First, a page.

Well, this was precisely the scenario in Europe and America related to modernism and the birth of abstract art in the 20th century. For India the situation, socio-cultural reality and determining factors were quite different. As in the beginning of the 20th century, it was the inception and rise of the Bengal School to formulate and emphasise on the indigenous discourse and language to counter the European practices of art. But during the latter half of the 20th century things gradually changed, and there was a lot of appropriation and assimilation of thoughts, ideas, languages and discourses from Europe and America in the Indian aesthetic panorama. In the similar flow, abstract art too formed niche in the Indian subcontinent through the Indian painters belonging to different regions of the country. Though as a categorical term, it is being used as 'abstract art' even in our country, but as a practice it was quite original, indigenous and relevant to its own time, space and culture even if inherited as a genre from the west.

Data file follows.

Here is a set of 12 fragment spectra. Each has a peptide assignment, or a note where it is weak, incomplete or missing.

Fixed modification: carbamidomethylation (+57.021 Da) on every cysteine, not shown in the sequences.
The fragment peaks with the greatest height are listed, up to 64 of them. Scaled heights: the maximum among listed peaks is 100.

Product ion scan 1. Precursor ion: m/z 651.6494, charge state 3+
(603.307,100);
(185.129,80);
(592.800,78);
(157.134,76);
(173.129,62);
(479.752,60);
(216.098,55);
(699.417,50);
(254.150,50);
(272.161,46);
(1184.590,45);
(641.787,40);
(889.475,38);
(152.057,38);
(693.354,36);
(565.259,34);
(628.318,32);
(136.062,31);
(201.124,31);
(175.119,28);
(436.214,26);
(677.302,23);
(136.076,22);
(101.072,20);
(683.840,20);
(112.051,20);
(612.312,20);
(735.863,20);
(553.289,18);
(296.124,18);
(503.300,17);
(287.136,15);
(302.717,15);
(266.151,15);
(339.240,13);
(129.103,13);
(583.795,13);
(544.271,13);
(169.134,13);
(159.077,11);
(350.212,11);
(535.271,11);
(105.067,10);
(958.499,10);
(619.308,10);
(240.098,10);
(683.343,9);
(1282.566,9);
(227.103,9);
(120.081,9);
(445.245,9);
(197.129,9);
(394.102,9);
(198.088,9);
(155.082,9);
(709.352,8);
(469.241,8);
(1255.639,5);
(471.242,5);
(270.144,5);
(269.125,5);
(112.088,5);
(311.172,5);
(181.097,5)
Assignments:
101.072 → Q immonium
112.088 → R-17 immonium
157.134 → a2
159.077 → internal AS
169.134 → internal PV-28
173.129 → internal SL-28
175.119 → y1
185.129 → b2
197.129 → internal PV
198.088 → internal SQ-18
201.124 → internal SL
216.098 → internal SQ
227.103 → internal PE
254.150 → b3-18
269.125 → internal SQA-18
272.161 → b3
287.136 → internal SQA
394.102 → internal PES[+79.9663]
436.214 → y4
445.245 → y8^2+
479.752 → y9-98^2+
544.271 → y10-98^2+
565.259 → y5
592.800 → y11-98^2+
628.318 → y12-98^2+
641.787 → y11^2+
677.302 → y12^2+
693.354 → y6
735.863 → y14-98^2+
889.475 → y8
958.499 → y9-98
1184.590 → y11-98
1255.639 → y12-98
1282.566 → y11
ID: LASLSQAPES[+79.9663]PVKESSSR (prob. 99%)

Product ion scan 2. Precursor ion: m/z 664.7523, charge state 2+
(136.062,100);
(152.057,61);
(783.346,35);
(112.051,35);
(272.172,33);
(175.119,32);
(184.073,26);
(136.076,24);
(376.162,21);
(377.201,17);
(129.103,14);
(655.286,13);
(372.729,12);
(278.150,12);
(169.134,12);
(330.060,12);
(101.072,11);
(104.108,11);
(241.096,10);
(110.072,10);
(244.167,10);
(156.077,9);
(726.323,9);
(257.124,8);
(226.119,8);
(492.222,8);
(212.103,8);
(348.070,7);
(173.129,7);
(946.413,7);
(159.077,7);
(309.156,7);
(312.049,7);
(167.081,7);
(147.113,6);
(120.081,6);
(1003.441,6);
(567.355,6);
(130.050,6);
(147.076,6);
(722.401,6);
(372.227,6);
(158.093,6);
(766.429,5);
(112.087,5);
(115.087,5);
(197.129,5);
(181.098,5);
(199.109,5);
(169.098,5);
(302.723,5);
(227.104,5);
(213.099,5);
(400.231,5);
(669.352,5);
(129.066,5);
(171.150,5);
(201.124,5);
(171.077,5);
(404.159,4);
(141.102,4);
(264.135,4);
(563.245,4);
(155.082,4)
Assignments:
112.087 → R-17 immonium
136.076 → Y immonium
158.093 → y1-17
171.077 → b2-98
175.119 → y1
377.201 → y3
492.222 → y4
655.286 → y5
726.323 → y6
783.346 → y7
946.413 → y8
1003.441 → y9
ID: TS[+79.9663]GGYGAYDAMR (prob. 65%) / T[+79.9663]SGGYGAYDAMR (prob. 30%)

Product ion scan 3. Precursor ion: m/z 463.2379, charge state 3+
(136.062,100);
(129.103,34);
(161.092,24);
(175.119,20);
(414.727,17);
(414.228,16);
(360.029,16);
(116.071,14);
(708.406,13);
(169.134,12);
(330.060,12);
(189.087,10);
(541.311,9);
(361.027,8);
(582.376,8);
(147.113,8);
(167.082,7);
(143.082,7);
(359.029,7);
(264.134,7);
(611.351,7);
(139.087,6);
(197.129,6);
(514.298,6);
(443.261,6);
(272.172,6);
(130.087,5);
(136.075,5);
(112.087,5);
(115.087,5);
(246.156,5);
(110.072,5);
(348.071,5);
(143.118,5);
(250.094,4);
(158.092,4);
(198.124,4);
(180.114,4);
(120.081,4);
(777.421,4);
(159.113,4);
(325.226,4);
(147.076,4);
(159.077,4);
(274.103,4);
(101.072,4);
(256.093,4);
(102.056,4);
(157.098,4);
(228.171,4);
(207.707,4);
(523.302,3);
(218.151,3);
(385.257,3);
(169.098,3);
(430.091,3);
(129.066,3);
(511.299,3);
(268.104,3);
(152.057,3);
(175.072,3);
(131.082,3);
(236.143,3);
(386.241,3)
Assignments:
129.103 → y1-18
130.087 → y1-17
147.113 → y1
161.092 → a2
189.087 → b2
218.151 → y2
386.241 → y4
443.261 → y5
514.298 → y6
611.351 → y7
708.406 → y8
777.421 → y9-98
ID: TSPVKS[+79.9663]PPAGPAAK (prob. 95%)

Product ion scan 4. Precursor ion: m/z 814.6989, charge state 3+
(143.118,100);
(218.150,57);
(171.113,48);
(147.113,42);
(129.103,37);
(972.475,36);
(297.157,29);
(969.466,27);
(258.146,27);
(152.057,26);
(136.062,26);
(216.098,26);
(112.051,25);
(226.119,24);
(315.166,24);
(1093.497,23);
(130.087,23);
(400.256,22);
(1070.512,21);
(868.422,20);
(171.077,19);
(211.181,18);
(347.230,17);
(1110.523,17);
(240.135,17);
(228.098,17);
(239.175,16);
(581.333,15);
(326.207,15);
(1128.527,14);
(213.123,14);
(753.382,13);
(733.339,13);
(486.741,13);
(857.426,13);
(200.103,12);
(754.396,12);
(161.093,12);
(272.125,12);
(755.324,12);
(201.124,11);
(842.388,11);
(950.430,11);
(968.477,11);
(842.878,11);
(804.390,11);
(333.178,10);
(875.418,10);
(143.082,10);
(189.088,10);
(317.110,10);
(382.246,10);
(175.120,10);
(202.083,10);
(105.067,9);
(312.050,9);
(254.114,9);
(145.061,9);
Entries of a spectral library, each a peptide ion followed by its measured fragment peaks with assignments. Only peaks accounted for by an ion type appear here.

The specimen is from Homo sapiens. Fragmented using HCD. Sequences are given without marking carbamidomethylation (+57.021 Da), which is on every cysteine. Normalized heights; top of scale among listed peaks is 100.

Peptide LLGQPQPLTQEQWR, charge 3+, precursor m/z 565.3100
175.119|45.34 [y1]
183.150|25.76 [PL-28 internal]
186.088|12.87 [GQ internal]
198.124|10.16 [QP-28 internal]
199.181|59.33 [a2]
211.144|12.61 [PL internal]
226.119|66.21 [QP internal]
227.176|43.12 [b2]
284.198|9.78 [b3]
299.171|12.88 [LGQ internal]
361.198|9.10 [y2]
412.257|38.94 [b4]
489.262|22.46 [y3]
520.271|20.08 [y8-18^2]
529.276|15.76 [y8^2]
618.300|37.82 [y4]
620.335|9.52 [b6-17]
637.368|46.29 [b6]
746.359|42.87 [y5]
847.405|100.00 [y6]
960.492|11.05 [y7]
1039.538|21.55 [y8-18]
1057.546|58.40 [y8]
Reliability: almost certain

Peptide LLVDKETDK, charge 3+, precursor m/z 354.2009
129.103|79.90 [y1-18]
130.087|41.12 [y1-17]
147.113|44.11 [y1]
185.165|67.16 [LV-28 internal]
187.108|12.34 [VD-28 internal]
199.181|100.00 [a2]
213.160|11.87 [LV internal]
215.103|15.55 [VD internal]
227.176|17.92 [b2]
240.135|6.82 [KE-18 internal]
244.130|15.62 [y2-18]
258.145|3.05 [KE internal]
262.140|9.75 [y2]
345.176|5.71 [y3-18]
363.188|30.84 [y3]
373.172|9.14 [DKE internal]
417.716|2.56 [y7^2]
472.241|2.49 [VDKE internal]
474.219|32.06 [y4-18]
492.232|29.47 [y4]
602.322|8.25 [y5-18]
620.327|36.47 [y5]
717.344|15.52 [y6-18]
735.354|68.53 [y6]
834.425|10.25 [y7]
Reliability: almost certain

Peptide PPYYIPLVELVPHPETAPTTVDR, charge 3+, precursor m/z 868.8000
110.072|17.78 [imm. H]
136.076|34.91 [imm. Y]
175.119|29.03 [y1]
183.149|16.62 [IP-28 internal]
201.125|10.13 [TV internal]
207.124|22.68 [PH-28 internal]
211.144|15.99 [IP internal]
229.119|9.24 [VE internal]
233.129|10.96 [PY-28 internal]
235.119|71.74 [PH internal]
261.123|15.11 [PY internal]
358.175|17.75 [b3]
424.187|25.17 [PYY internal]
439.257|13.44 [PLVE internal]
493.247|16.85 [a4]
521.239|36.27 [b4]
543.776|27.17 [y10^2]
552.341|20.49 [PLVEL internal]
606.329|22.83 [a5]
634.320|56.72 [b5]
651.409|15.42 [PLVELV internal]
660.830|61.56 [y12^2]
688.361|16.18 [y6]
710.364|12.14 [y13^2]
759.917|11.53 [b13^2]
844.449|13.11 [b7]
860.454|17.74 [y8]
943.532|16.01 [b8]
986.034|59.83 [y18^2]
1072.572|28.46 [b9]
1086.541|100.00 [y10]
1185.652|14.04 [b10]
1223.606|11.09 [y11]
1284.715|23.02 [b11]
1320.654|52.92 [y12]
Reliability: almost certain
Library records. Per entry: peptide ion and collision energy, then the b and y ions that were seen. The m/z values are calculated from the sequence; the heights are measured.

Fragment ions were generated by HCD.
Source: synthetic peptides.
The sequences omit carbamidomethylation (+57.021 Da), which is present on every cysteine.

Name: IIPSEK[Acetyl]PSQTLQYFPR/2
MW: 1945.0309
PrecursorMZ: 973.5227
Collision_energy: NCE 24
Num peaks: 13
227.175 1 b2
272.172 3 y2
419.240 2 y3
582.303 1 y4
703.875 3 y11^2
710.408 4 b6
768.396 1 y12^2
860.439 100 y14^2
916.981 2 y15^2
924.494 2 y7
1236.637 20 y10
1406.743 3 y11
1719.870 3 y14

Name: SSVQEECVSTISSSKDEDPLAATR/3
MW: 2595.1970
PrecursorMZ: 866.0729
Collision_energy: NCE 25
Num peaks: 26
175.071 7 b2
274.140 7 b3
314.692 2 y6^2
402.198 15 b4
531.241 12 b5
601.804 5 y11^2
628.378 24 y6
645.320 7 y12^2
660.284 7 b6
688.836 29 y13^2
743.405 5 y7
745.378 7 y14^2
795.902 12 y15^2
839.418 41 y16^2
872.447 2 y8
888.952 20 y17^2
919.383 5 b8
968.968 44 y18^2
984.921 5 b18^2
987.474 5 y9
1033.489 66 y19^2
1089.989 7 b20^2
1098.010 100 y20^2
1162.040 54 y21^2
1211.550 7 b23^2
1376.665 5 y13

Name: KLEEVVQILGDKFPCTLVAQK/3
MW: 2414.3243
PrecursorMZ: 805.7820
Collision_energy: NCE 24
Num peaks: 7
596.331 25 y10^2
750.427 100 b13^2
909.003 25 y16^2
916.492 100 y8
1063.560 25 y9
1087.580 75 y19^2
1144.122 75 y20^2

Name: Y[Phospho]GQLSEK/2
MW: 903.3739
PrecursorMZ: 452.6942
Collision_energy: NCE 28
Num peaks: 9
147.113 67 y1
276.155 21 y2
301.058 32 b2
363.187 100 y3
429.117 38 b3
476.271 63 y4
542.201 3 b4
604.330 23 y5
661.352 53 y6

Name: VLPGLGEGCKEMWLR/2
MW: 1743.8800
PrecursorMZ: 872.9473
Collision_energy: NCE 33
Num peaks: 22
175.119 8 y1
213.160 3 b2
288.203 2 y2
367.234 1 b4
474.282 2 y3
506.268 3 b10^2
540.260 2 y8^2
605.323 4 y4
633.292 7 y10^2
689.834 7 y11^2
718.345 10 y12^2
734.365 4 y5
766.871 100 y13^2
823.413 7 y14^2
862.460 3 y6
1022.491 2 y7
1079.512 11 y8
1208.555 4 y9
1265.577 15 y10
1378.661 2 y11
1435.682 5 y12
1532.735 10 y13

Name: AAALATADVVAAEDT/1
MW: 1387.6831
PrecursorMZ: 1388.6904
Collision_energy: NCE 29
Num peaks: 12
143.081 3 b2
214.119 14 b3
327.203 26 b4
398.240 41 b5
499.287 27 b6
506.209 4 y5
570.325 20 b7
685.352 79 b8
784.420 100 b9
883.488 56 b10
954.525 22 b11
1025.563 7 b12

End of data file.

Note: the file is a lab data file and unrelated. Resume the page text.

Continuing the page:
One of the greatest exponents of abstract art in the Indian art scenario would be S H Raza though he has spent a great part of his life in Paris. Raza'a uncompromising journey towards abstraction, searching out the various inner resolutions which many great creative minds pursue, expressed through the weapons at his disposal including colour and form, is remarkable for its focus and consistency over a period of time. Gradually from there it was the concentration on 'bindu' and its geometric imperatives that became the key pillars for his visual structuring, which is even the main framework of his works till date. Ramkumar's journey towards abstract art is also quite intriguing. From figurative abstraction to complete abstraction, it is a fine tuning of emotions blended with hope and despair for life and the living spirit of time-bound realities as well as timeless faith. And in Bengal, the most acclaimed painter who has nurtured and rendered the practice of abstract art (just for the sake of relating it to a category or genre), though it's original to that extent where it can be named after the artist as Ganesh Haloi art. From the eastern fringe of India, the art of Ganesh Haloi holds that unique and unparallel identity worldwide that perpetuates the essence of his being and philosophises the broader aspect of nature and transformation or transition of human life from the lap of nature to the concreteness of isolation clogged within walls with pain, pathos and shades of deep realisations. Later in the 1980s, 1990s and the early 21st century artists like Sunil De, Amitava Dhar and Samindranath Majumdar also became well-known exponents of abstract art in Bengal.